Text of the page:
Social Media Strategy: How to Make the Most of Your Posts

  •    Tim is a freelance business writer. He writes about the business of innovation, comics and genre entertainment on The Full Bleed.

When it comes to generating traffic for your blog, not even search matches the power of social media.

Surprised? You shouldn't be. According to, which provides analytics for some of the web's biggest publishers, social media sites supply 46 percent of all referral traffic. Search engines drive 40 percent of traffic with the remainder coming from aggregators (2 percent), RSS feeds (1 percent) and other sources (11 percent).

​Facebook is a particularly potent force, driving 41.4 percent of all traffic to news sites. Twitter was in the single digits on the same basis but still trails only Google and Yahoo as a referral source. Figuring out an optimal strategy for posting to social media can be crucial for driving readership.

But what is the right mix, and how often should you post? We asked Gina Schreck, founder of social media marketing firm SocialKNX, to weigh in. Her advice might surprise you.

  1. Make a content playlist. A lot of bloggers choose to stop promoting their work after they publish it. Schreck says that's a mistake. Instead, document every piece of content you've written for your blog in a spreadsheet or some other document. Then write a social media post for every blog entry or article, including a catchy headline, an interesting graphic, a link and a clever description of what readers will learn if they click. This "content inventory" will form the basis of your social media strategy, Schreck says.
  2. Decide on a call to action before you post. "Social stands alone a lot of the times. All we're hoping for is more followers or more likes. What we should really be thinking about is how do we get from a social like to a sales lead," Schreck says. The way to do that is to include a call to action at the end of every blog post -- whether it's to download a whitepaper, take a free trial to a new product or subscribe to a newsletter.
  3. Automate everything except conversations. After you've developed a content inventory, you'll want to employ one or more tools for scheduling posts. Schreck says she prefers a site called Tweet Jukebox. Think of it like iTunes Music for social media. "You upload [all of your prebuilt posts], and it creates a playlist," Schreck says. "Even when it repeats, it's at a different time or a different day of the week. You're hitting different audiences." The time in between when those posts go live is when you get on your networks and engage in live conversations. "I never use auto-replies, " Schreck says. "That, to me, is your spontaneous content. What's automated is the content that you have already planned."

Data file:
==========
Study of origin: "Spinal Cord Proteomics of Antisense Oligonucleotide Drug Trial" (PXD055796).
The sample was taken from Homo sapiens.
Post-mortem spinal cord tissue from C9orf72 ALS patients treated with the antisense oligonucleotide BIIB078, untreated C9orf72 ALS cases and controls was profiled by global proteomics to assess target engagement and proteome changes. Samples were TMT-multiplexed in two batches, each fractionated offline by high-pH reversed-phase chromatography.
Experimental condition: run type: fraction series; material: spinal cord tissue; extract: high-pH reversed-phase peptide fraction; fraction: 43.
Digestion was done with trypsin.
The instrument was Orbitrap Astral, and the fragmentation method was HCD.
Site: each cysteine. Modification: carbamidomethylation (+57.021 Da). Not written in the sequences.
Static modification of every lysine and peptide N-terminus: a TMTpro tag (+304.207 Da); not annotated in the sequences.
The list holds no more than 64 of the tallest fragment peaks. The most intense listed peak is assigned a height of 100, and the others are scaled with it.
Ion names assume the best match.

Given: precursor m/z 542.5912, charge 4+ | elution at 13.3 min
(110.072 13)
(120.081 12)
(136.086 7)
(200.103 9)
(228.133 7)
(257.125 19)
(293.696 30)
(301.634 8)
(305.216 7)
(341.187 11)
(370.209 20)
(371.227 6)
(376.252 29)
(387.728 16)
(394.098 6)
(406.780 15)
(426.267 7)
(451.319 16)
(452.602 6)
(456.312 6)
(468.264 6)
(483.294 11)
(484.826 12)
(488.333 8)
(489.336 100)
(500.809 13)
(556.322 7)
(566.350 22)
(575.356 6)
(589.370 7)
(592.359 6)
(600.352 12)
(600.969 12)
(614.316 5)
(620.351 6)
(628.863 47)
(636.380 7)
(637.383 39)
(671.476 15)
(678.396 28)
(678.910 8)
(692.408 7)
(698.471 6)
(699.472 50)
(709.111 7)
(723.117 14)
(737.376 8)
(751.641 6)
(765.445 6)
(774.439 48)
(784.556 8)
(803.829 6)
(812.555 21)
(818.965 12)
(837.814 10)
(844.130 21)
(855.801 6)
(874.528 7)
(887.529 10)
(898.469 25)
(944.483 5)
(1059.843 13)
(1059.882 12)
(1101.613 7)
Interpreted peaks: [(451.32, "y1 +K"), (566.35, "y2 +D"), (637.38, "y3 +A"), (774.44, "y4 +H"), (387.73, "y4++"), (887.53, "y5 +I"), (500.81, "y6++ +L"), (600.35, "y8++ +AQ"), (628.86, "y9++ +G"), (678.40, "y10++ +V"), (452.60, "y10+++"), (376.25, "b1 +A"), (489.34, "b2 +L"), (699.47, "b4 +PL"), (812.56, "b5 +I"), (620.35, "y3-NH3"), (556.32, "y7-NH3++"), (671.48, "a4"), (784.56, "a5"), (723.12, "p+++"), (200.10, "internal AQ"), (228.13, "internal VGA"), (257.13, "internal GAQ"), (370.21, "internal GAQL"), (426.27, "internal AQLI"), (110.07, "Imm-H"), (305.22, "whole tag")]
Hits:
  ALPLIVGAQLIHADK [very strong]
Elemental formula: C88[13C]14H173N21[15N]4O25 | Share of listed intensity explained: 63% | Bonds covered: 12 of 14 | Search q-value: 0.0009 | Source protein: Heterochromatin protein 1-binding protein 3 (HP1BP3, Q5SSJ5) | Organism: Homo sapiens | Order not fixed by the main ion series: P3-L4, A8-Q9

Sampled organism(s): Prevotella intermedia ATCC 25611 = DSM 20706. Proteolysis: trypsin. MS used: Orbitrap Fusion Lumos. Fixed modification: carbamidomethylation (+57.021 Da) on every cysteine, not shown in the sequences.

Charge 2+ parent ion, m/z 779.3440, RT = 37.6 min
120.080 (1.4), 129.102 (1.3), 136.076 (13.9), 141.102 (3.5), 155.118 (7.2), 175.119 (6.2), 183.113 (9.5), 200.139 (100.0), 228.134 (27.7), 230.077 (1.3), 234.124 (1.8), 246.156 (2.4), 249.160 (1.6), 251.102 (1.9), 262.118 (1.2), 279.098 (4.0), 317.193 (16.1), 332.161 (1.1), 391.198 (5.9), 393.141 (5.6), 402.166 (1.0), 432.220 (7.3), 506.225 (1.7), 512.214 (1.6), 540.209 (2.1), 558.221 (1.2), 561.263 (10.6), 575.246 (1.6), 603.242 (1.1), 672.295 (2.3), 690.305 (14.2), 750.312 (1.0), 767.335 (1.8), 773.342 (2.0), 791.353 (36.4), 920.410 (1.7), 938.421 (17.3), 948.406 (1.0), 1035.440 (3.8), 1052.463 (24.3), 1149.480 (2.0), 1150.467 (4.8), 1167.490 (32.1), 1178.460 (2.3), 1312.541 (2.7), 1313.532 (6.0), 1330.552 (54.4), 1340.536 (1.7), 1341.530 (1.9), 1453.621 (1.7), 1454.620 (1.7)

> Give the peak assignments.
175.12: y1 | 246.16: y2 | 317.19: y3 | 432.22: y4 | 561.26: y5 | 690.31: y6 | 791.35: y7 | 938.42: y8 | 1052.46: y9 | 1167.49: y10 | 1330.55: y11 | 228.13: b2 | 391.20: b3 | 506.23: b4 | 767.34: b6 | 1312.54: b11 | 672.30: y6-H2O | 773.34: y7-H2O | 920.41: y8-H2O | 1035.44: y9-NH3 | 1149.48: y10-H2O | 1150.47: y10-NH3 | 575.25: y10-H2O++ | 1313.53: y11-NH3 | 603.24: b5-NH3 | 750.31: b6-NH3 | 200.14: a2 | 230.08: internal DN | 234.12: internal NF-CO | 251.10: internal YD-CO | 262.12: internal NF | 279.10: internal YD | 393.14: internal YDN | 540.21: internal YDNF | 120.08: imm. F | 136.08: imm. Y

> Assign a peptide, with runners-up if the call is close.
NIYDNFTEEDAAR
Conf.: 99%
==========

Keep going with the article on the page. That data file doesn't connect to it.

4. Learn to love images. Pinterest can be a huge traffic driver if your content appeals to women. Instagram is crucial for reaching the under-35 audience. And while both are image-based networks, Schreck says that it's important to have images when posting to any network. In most cases, you'll want your main blog post to have a signature image and at least one more. That way, you can promote the same post twice without duplicating images. You can also use tools such as Canva or Buffer's Pablo to create unique images on the fly, which, depending on which networks you use most often, could be a regular need.
  5. Post on Pinterest as often as you can. No two sources agree on the ideal posting frequency for every network. But they do agree that Pinterest and Twitter are the most receptive to high-volume accounts while Instagram and LinkedIn require a slower cadence. "As long as you have great images, you can post 40, 50, or 60 times a day [on Pinterest]," Schreck says. "Where you run into a problem is if it's the same picture going out all the time." But if you can mix it up, and again, if your content appeals to Pinterest's female-skewed demographics, there's a lot of money to be made posting to the network. In one case, Schreck says Pinterest has brought one celebrity client 8 times as much traffic as Facebook and 40 times as much traffic as Twitter. Pinterest is also a go-to for shoppers. "If you're blogging about products ... Pinterest can be a really great driver of [eCommerce] traffic," Schreck says.
  6. Use Facebook Live to reach a big audience fast. Tens of millions have tried livestreaming since Meerkat and Periscope went online last year. Facebook Live offers similar functionality for users of the world's largest social network. Schreck says bloggers should at least try it. "The reach for Facebook Live right now is bigger than anything else. It's a really good way to promote a blog topic." Why? Because as soon as you "go live" from a page or personal profile, Facebook will promote the broadcast to everyone you're connected with. You can also embed and re-share finished broadcasts in the same way that you're sharing and re-sharing original posts in your "content inventory."

While every social network has its virtues and limits, there's no point to mastering any of them if you don't first develop a clear plan to maximize your inventory of content.

When you're blogging, a lot of times you're scrambling for the next post. You forget how much good stuff you've already published. Creating a content inventory helps you remember all that great work so that you can leverage it over -- and over, and over -- again," Schreck says.